But this tendency of audiences to expect narrative of their theater became something of a conundrum for us. I began to realize that the very act of entering a recognizable theater space (whatever form that might take) to see a piece made by a theater company (which is how most in our city think of us, though I would call us a performance company; those distinctions are best left for another article) instilled a certain set of expectations that naturally infuse the creative spectatorship of our audience members. I relish the challenge of repeatedly wrestling with the human narrative instinct, but a couple of years ago an itchy question began rubbing at me like a wool sweater: what can we create with a different set of expectations? What poems would the audience make in a supermarket, a drainage ditch, a living room?
From this rash has sprung our series of Occurrences, experimental performance pieces for non-theatrical spaces. We truly did not have a clear sense of what kinds of expectations the audience would have, and, it occurs to me now, this ignorance inspired the form of many Occurrences, which have thus far invited a great deal of direct interaction between performer and audience member. In these interactions, the performer frequently has had an algorithm or procedure to follow in relating to the participant, but the content of the interaction is determined by the participant.
For example, in I Have This ________ [Possessional Confessional] (2010; this was the piece referred to at the beginning of this essay in which two men sat under umbrellas on a small platform), participants were invited to fill out a simple questionnaire about their most prized possession. This questionnaire inspired a series of improvised questions from the faceless interlocutors, who aimed to unearth the story and emotions that the participant connected to that object. Slowly, these faceless men also invited the participants to mimetically show aspects of the stories they were telling. The lines between performer and participant faded, as the participant determined the substance of much of the performance.
In Wake Up Horizons (2010), mentioned earlier, participants were invited to an office space for what they would learn was an elaborate sales pitch, modeled after those staged by timeshare vendors. Our imaginary company (also called Wake Up Horizons) promised potential clients future happiness if they would only agree to do more often something that they already enjoyed doing, and to allow Wake Up Horizons to capitalize on it in some mysterious, unexplained way. The meat of the piece consisted of one-on-one pitch sessions with “sales reps” (Mugwumpin performers), who discussed with potential customers what makes them happy. The reps would then devise an individualized plan for each participant to do that pleasurable thing—the person’s “joybuzzer”—with absurd frequency. To our surprised satisfaction, participants proved willing to open up to our questions and willingly guide us to fascinating topics.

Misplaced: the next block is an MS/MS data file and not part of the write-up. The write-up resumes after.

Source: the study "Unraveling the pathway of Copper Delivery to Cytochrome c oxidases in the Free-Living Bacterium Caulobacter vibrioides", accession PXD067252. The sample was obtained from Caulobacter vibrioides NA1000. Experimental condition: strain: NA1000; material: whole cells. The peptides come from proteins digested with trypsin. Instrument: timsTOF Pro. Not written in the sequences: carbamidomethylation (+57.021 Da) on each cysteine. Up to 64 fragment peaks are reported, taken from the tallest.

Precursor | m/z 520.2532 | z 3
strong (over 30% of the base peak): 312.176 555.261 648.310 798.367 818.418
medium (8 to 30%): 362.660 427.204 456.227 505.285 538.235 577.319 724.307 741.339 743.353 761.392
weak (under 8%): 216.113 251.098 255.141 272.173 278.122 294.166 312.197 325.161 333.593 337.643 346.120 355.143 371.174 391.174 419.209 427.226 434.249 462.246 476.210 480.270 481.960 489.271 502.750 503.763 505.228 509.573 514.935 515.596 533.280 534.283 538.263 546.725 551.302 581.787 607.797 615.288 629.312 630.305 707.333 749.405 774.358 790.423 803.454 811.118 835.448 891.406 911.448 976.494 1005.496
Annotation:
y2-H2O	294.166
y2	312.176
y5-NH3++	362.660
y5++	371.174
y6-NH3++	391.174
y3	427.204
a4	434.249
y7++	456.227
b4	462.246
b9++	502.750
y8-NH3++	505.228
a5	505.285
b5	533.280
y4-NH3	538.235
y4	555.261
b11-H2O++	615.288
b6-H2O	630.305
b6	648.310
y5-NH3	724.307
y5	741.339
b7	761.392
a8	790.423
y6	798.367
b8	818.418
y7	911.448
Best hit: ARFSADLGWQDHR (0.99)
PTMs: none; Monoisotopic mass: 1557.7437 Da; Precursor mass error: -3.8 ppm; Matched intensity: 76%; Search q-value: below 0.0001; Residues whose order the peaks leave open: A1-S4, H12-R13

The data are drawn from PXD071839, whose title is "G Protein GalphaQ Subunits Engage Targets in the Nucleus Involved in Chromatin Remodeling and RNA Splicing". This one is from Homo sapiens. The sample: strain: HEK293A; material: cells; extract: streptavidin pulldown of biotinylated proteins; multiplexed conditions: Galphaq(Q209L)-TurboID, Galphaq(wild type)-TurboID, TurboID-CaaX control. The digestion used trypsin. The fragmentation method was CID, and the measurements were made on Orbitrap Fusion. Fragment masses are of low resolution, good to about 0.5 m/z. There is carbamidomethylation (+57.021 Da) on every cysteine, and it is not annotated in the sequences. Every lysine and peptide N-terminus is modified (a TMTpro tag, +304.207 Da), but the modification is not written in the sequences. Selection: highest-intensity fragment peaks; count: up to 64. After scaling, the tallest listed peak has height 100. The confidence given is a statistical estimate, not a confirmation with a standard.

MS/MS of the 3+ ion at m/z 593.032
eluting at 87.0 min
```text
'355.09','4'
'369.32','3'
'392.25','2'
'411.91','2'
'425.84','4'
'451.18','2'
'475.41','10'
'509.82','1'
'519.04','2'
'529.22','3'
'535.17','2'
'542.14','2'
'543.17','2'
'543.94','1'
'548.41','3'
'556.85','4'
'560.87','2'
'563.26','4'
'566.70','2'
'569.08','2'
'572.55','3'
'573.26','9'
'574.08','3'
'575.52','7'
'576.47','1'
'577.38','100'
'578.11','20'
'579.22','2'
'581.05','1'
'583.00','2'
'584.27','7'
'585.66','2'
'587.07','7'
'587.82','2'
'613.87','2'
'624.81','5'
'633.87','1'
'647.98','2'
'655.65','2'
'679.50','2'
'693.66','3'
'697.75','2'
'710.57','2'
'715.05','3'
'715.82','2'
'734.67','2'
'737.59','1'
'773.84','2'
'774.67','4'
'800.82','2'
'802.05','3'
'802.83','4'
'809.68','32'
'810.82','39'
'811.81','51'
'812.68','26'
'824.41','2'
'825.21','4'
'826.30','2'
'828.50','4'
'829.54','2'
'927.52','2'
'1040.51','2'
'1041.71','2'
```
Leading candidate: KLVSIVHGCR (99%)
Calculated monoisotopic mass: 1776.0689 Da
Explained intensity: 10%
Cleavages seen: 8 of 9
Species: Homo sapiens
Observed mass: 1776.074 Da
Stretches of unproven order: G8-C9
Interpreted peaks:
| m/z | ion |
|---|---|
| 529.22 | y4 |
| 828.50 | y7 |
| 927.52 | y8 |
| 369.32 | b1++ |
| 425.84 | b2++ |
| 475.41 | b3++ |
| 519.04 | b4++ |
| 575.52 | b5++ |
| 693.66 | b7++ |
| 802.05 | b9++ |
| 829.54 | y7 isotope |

In both these pieces, the audience members themselves provided the content to illuminate the themes we chose to investigate. I believe that, by stepping the performance outside the confines of a theater space, we alter the expectations of the audience in a way that confounds, or perhaps inspires, them, opening their willingness to participate in the making of the piece. The audience’s act of creation is different (though, I hasten to add, neither better nor worse) than in the theater space, where it is largely internal: spectators are presented with sensory input and interpret it based on individual emotions, experiences, and preferences. In these Occurrences, participants and performers are equally ignorant of what will unfold, and each requires the other to collaboratively birth the experience. There is something of the spectator in the performer’s role, and vice versa.
These are early days for our Occurrences, and I envision that, as our understanding of the different expectations invited by non-theatrical spaces develops (particularly in situations where spectators were not expecting to witness a performance, or perhaps don’t even realize that what they’re seeing is performed), our tactics and interests will change. I also predict that what we learn in Occurrences will continue to inspire and inform the theater-based work Mugwumpin creates. But thus far, this has proven a rich vein for us to mine, one that challenges not only our audience’s assumptions and expectations of what performance can be, but our own as well.